than another resulting in partial charges at
the ends of the bond called a dipole.
Polar Covalent Bonds (cont.)
• Covalently bonded molecules are either
polar or non-polar.
• Non-polar molecules are not attracted by an
electric field.
• Polar molecules align with an electric field.
Polar Covalent Bonds (cont.)
• Compare water and CCl4.
• Both bonds are polar, but only water is a
polar molecule because of the shape of the
molecule.
Polar Covalent Bonds (cont.)
• The electric charge on a CCl4 molecule
measured at any distance from the center
of the molecule is identical to the charge
measured at the same distance on the
opposite side.
Polar Covalent Bonds (cont.)
• Solubility is the property of a substance’s
ability to dissolve in another substance.
• Polar molecules and ionic substances are
usually soluble in polar substances.
• Non-polar molecules dissolve only in nonpolar substances.
Properties of Covalent Compounds
• Covalent bonds between atoms are strong,
but attraction forces between molecules
are weak.
• The weak attraction forces are known as van
der Waals forces.
• The forces vary in strength but are weaker
than the bonds in a molecule or ions in an
ionic compound.
Properties of Covalent Compounds
(cont.)
• Non-polar molecules exhibit a weak
dispersion force, or induced dipole.
• The force between two oppositely charged
ends of two polar molecules is a dipole-dipole
force.
• A hydrogen bond is an especially strong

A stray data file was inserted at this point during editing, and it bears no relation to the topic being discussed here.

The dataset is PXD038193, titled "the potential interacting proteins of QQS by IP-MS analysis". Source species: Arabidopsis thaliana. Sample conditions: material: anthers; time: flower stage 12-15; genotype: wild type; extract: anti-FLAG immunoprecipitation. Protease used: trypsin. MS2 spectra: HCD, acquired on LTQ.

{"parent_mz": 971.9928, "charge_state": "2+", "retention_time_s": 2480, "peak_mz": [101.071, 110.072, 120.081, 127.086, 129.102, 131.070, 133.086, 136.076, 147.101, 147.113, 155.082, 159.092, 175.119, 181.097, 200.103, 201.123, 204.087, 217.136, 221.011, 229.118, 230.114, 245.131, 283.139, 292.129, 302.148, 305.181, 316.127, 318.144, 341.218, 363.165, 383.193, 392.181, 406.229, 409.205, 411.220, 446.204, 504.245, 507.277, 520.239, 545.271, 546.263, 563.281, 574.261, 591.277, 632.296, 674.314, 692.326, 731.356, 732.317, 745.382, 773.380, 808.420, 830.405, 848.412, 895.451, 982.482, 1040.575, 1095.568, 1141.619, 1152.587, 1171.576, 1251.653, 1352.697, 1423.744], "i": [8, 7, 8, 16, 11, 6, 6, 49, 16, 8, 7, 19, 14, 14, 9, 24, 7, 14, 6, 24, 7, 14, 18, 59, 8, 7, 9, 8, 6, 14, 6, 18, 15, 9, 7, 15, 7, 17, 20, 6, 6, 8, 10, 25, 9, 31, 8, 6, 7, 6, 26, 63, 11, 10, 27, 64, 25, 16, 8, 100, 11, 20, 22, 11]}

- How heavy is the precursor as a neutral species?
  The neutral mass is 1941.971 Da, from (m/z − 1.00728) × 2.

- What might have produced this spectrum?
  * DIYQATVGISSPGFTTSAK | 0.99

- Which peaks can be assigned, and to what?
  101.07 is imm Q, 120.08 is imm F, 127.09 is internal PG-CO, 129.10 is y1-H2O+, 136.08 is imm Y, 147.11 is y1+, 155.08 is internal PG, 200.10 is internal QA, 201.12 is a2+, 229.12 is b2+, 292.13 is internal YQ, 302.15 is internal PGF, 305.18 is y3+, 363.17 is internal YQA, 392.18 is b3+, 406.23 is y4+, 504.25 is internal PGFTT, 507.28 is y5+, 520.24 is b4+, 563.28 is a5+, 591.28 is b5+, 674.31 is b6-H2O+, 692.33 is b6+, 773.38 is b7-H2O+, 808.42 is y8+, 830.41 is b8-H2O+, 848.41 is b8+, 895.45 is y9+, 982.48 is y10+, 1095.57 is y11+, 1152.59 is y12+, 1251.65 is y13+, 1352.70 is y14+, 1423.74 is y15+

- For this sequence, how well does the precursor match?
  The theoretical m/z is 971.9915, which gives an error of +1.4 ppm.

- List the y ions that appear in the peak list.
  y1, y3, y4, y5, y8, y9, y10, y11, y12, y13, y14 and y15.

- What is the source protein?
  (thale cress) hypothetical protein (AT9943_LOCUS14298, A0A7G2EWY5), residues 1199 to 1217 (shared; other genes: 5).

dipole-dipole force between a hydrogen end
of one dipole and a fluorine, oxygen, or
nitrogen atom on another dipole.
Properties of Covalent Compounds
(cont.)
• Many physical properties are due to
intermolecular forces.
• Weak forces result in the relatively low
melting and boiling points of molecular
substances.
• Many covalent molecules are relatively soft
solids.
• Molecules can align in a crystal lattice, similar
to ionic solids but with less attraction between
particles.
Properties of Covalent Compounds
(cont.)
• Solids composed of only atoms
interconnected by a network of covalent
bonds are called covalent network solids.
• Quartz and diamonds are two common
examples of network solids.
Section 8.5 Assessment
The force between water molecules is
what kind of intermolecular force?
A. induced dipole
B. hydrogen bond
D
A
0%
C
D. partial dipole
A. A
B. B
C. C
0%
0%
0%
D. D
B
C. sigma bond
Section 8.5 Assessment
What kind of bond occurs within a
molecule with unequal sharing of electron
pairs?
A. ionic bond
A
0%
D
D. polar covalent bond
C
C. non-polar covalent bond
A. A
B. B
C. C
0%
0%
0%
D. D
B
B. sigma bond
Chemistry Online
Study Guide
Chapter Assessment
Standardized Test Practice
Image Bank
Concepts in Motion
Section 8.1 The Covalent Bond
Key Concepts
• Covalent bonds form when atoms share one or more
pairs of electrons.
• Sharing one pair, two pairs, and three pairs of electrons
forms single, double, and triple covalent bonds,
respectively.
• Orbitals overlap directly in sigma bonds. Parallel
orbitals overlap in pi bonds. A single covalent bond is a
sigma bond but multiple covalent bonds are made of
both sigma and pi bonds.
• Bond length is measured nucleus-to-nucleus.
Bond dissociation energy is needed to break
a covalent bond.
Section 8.2 Naming Molecules